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Friday, November 17, 2017

The Good, the Bad, and the Ugly of Book Reviews

by Shane Joseph (writer), Cobourg and Toronto, February 19, 2015

Some points to consider when pursuing quantity instead of quality of book reviews

I review books, and have a few hundred posted in the public domain. Writers constantly request me to write reviews of their books. Of late, I have resorted to writing reviews only of the books I like and politely turn away many that I don’t, author notwithstanding. Why? Because reviews sell books, I’m told. But what I have experienced is that while good reviews do not necessarily sell books, a bad review by a respected reviewer can stop a book in its tracks. And I do not want to hurt anyone’s career, unless they are established writers now resorting to writing junk and riding on their fame, and who are direly in need of a wake-up call. Therefore, I decided to explore the practice of review writing that I began as a way of reminding myself of the books I had read; a practice in which there was once only a few trusted adherents, but which today has become a flood with no barriers to entry or quality of content, it seems.

It is important to understand the reviewer’s background and agenda before submitting a book for review. We all have limited experiences, and our backgrounds colour our views on the world and how we respond to literature. Different reviewers from different backgrounds and with different levels and types of education may review the same book differently.

Why do we write reviews? Like me, to remember what we have read so we can refer back to our review in conversation? To enter the literary debate and provoke discussion? To make a name for ourselves, particularly in this social media universe where we have to publish frequently in order to stay relevant? To take a power trip and destroy writers that have made it through sheer luck and influence while our own literary ambitions have languished due to a different combination of luck and influence? To have followers and admirers who pick their books based on our comments? For money, even though there isn’t much there anymore? To extend the maxim of “those who cannot do, teach” – thus, “those who cannot create, criticize”? Perhaps it’s due to a combination of all of the above.

Once a book is in the public domain it is impossible to control who says what about it, and many camps could be at play: clever publicists who gather a raft of supporters to write nothing but glowing reviews (the sameness shows after awhile and can be a turn-off); the popular writer who has a stable of sycophantic fans who cannot say anything bad and can quickly flood a Goodreads or Amazon posting with nothing but plaudits, making a critical review look out of place – another turn-off; the revengeful reviewer, planted by an enemy, who says nasty things with no means of backing it up but who serves to create confusion in the minds of neutral readers looking for a good read; that erudite power tripper I described earlier out to make a name for himself at the author’s expense. Some authors even create alter-ego reviewers to review their books and post the most spellbinding reviews of their own work – it has a neutralizing effect on all those bad reviewers, and may place a “cease and desist” order on those considering posting a “not bad, but not terribly good” review. This all leads one to the question: “Can I trust book reviews?”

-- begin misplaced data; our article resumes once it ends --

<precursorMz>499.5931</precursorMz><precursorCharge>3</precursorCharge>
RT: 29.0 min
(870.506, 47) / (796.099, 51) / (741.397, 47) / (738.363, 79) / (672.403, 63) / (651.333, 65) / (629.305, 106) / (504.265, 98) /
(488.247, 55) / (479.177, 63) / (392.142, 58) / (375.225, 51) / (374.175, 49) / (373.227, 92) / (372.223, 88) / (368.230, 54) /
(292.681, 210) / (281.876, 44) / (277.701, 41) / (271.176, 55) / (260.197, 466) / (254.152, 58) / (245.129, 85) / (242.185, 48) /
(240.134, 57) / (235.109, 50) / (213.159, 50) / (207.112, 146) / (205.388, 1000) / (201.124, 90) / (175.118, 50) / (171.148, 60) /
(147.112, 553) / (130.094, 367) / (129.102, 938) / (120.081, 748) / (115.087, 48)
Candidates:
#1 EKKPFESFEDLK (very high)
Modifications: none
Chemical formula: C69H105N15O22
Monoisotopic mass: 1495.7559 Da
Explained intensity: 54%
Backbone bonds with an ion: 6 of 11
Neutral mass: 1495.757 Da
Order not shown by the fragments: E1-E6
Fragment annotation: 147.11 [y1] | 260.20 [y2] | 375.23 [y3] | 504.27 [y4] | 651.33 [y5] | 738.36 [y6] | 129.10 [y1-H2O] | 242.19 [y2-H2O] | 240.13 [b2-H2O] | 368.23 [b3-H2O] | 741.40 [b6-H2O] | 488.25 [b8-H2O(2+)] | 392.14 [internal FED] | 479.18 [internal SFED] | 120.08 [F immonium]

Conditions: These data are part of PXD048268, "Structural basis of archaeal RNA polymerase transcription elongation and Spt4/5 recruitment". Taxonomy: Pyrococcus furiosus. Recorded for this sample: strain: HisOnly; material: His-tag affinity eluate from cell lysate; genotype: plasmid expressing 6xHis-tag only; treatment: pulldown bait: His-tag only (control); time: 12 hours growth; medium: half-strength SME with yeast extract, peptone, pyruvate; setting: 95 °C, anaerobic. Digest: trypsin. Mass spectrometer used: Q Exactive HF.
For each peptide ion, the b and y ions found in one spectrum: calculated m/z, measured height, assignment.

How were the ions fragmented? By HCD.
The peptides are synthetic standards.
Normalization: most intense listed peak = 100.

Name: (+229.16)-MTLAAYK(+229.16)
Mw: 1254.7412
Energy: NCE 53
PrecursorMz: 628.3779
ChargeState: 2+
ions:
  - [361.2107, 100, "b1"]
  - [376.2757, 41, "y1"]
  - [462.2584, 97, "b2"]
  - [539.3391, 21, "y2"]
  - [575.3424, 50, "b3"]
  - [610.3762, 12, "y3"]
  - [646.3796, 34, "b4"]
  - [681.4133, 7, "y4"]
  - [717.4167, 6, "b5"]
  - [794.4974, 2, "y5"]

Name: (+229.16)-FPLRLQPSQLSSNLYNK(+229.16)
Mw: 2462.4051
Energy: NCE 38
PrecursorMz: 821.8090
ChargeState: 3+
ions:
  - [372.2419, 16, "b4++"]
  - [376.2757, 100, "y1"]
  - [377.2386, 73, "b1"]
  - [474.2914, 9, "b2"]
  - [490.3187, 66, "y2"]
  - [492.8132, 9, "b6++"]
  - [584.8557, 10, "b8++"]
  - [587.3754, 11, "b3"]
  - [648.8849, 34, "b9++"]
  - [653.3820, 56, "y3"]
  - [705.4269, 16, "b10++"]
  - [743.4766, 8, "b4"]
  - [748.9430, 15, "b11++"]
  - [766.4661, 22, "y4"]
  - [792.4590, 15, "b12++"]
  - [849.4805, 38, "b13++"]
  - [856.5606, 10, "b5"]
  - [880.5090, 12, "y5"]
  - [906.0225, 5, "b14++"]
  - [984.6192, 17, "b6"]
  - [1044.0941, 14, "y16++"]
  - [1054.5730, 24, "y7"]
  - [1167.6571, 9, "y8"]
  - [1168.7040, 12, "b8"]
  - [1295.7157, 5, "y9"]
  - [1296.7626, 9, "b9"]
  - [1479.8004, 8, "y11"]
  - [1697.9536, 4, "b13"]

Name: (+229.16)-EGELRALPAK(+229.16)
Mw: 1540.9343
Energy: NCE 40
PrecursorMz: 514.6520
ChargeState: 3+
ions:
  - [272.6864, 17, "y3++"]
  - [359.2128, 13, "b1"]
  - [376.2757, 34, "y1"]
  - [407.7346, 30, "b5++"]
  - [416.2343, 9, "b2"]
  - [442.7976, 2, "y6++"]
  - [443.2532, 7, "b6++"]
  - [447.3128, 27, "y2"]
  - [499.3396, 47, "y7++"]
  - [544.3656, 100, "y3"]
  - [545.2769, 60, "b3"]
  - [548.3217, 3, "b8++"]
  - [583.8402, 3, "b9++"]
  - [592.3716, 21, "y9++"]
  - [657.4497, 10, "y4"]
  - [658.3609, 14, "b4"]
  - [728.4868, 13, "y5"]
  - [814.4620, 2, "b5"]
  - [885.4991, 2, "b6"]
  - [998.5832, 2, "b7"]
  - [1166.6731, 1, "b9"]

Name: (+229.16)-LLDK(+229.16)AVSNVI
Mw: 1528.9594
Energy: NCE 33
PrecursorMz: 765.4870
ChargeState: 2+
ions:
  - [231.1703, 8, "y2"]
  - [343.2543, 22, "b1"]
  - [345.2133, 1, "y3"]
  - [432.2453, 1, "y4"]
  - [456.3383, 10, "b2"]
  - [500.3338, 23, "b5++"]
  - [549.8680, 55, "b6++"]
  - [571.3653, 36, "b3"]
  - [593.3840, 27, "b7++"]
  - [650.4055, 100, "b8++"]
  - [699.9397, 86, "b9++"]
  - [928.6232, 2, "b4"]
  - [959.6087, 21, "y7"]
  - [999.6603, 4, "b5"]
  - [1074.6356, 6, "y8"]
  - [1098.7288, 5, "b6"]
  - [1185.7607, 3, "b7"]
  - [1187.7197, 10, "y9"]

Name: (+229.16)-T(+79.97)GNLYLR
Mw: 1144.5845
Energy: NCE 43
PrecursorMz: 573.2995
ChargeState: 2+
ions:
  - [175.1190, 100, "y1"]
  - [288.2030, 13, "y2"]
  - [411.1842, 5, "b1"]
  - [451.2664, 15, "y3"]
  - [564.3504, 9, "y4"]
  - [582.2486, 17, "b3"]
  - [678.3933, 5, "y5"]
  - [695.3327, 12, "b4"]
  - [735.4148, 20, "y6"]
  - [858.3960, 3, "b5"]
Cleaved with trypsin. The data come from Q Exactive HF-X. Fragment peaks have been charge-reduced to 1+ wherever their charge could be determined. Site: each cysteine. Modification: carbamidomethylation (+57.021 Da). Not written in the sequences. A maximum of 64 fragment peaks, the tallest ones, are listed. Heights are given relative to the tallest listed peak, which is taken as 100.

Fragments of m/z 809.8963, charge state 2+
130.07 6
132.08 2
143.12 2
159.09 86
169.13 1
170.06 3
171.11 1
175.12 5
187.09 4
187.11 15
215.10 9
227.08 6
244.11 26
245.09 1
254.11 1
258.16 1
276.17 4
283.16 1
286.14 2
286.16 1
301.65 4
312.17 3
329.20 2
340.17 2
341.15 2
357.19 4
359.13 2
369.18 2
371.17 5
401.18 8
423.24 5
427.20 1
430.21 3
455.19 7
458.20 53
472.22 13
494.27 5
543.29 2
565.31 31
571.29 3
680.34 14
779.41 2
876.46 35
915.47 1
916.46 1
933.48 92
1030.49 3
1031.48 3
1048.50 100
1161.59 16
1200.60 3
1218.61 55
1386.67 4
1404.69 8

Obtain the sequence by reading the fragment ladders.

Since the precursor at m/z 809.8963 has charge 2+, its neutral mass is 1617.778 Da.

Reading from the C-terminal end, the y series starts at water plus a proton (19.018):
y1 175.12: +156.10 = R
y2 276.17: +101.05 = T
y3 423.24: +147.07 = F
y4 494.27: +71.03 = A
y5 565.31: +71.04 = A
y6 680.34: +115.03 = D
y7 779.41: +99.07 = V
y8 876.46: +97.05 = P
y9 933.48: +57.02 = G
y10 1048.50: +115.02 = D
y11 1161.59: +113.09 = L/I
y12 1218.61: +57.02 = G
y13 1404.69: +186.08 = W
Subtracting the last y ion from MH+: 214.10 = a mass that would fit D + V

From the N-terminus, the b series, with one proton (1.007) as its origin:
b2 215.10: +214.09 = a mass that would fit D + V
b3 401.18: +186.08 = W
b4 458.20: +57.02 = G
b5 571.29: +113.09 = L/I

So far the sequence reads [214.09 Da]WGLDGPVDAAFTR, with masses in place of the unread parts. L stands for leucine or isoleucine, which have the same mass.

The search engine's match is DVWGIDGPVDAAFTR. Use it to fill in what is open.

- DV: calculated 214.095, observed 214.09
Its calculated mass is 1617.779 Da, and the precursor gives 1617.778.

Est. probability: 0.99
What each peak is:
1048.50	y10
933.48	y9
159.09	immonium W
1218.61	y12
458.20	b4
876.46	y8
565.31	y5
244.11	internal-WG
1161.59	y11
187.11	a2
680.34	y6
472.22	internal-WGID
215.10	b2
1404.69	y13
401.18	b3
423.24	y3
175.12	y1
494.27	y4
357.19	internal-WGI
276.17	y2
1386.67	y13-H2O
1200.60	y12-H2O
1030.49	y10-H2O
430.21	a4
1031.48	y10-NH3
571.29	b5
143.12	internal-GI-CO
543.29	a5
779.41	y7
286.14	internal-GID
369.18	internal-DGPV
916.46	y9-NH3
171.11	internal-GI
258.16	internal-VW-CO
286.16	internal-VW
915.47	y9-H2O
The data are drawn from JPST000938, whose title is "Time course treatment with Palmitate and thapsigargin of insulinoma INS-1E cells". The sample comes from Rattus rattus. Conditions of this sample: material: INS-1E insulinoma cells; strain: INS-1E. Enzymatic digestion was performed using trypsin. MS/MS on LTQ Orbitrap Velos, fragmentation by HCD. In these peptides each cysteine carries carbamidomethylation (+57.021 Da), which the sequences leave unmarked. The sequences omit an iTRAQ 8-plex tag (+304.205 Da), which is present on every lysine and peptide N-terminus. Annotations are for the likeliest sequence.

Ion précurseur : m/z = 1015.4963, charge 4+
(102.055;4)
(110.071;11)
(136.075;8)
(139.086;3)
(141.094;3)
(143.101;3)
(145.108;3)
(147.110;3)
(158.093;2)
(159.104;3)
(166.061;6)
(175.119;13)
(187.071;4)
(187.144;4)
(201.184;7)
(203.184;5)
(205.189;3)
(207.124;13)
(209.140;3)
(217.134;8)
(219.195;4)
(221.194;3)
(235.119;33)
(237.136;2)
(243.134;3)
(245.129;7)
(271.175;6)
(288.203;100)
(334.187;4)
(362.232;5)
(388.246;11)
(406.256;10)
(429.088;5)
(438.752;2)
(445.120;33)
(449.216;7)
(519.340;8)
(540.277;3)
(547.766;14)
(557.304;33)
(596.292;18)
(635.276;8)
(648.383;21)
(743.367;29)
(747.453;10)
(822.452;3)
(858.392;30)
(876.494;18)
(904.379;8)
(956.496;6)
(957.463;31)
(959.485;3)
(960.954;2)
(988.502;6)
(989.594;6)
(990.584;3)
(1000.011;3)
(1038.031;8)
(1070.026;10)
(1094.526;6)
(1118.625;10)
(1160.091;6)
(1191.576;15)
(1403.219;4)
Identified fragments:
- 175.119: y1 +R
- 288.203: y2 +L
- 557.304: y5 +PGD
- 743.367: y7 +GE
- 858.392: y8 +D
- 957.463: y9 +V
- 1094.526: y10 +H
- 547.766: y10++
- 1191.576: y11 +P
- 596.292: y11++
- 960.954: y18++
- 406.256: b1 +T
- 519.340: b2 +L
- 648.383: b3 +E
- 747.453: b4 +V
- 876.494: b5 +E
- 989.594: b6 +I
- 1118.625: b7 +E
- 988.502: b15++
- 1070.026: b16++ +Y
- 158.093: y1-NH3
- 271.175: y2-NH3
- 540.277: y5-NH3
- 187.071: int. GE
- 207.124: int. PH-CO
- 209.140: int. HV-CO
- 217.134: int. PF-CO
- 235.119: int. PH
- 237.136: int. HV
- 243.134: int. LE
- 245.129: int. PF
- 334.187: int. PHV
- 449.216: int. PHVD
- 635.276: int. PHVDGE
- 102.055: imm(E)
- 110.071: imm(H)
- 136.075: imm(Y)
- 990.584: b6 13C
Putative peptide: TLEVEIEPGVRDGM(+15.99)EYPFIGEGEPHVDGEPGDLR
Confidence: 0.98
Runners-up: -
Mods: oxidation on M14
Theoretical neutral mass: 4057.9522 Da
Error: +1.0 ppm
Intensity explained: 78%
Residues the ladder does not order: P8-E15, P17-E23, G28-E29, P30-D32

I read somewhere that a book is an argument between a writer and a reader that the latter can never hope to win. And a review is the opposite; the writer cannot win, especially when faced with a negative review. I have often believed that it is better to have one’s book read widely than to have it reviewed widely, for the wider you cast the net, the easier it is to catch one of those reviewer types I have described above and face the issue of reader trust (or the lack of it) and suffer the opposite consequences to what was being sought in the first place. And yet, the current trend is to try and gather as many reviews as possible because the number of reviews seems to correlate with the number of reads. And while that wisdom may hold true in some cases, I wanted to provide these counter-points that authors may want to consider as they go on a tear trying to gather as many reviews as they can to promote their work.



About the Writer

Shane Joseph is a writer for BrooWaha. For more information, visit the writer's website.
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